Jim Shultz wrote in a long post online earlier today about the NYCLU and ACLU decision bringing legal action against Lockport’s educators and policy makers.
To be clear, Shultz is suing the New York State Department of Education. This is in an effort to activate them into forcing a shutdown of the video security system in Lockport. If the board of education for Lockport wishes to keep the 2.7 million dollars of equipment they have already purchased and installed, a lengthy battle may be ahead.
If the board decides they will give up their tech, and try to get their money returned from the selling company, a lengthy legal battle will most certainly be ahead.
The NYCLU stated the following on their website: “The lawsuit aims to have the NYSED approval of the system vacated and revoked, and have the NYSED direct Lockport to deactivate its facial recognition system.”
In short, here are Jim’s reasons for calling on civil liberties unions to activate the State’s Department of Education to address concerns over the security system.
According to Shultz:
- The salesman was a fraud who didn’t really understand the technology that he sold.
- The school system failed to do its “basic homework” and see the salesman’s “obvious conflict of interest.”
- Security cameras can’t actually identify shooters in a helpful amount of time.
- It goes against the privacy of students.
- It can give a false identification, particularly if you are a person of color.
- It is similar to the systems utilized by “China and Russia”.
- Cites letter from NYCLU that Lockport School District has intent to abuse student’s privacy.
Near the end of his explanation for acting against Lockport’s School District’s security cameras, Jim wanted noted that this lawsuit is not directed at the Lockport School District:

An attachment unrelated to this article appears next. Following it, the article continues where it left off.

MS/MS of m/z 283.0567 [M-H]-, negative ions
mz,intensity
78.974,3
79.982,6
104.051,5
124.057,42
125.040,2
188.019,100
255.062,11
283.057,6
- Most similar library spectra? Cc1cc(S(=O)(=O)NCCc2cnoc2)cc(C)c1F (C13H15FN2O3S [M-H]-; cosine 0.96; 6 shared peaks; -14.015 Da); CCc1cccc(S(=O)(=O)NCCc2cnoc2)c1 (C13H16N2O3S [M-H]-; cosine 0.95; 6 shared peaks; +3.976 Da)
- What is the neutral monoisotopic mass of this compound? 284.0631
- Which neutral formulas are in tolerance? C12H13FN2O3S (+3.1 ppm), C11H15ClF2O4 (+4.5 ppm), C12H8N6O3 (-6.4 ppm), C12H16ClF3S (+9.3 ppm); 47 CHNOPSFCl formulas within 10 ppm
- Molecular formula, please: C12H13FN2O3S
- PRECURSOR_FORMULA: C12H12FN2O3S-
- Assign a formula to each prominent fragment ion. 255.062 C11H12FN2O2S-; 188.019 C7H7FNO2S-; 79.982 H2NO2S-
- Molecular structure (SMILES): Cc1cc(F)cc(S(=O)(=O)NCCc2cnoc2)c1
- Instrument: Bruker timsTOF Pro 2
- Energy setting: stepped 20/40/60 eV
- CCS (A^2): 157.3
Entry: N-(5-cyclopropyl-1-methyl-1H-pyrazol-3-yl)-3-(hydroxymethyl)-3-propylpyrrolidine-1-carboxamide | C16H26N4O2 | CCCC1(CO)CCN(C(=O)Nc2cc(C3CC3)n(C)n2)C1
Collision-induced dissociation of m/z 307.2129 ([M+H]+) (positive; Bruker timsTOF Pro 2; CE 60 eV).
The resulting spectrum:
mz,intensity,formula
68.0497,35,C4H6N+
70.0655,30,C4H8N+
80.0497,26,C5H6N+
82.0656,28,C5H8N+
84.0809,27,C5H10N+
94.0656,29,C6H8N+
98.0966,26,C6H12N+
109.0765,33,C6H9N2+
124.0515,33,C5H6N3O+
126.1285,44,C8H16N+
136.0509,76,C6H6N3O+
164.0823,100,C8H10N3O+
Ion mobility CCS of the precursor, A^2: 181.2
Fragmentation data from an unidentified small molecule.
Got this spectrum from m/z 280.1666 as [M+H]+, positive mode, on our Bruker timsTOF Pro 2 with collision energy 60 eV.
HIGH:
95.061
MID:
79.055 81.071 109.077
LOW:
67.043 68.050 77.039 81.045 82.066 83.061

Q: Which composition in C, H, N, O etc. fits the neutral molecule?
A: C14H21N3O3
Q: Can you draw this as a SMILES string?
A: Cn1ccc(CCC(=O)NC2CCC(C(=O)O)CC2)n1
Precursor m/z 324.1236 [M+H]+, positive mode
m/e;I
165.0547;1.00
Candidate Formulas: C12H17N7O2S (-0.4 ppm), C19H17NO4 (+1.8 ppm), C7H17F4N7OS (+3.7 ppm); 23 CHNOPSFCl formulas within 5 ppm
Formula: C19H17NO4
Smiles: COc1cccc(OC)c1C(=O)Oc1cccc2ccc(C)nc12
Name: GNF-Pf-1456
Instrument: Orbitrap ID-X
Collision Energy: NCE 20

“Also, to be clear, the case filed this week by NYCLU is not a demand for money and it is not against the Lockport school district. What the case does is call on New York state education officials to apply the same parental rights and student privacy protections to these high-tech recordings that we use to safeguard other student information — their grades, their teacher comments, or videos of them giving presentations. This includes giving parents control over who the district can share these recordings with and how they can be used. Personally, I think it is time for the district to stop paying lawyers to defend the system and pay them instead to get our money back from the sketchy company that led them into this mess.”
It is important to note that no one had discussed using the new security system to showcase student work, their report cards, or comments from teachers, however that would be possible.
Lastly, Shultz proclaimed fellow plaintiffs are acting with him on this case – none have yet to be identified apart from one, Renee Cheatham. Cheatham is a board member for the school district who was recently voted into service. Shultz was a fierce advocate during her campaign.
FIND THE LINK TO THIS CASE HERE:
This article was updated and altered to fix an inaccuracy on 6/24 at approximately 5 p.m.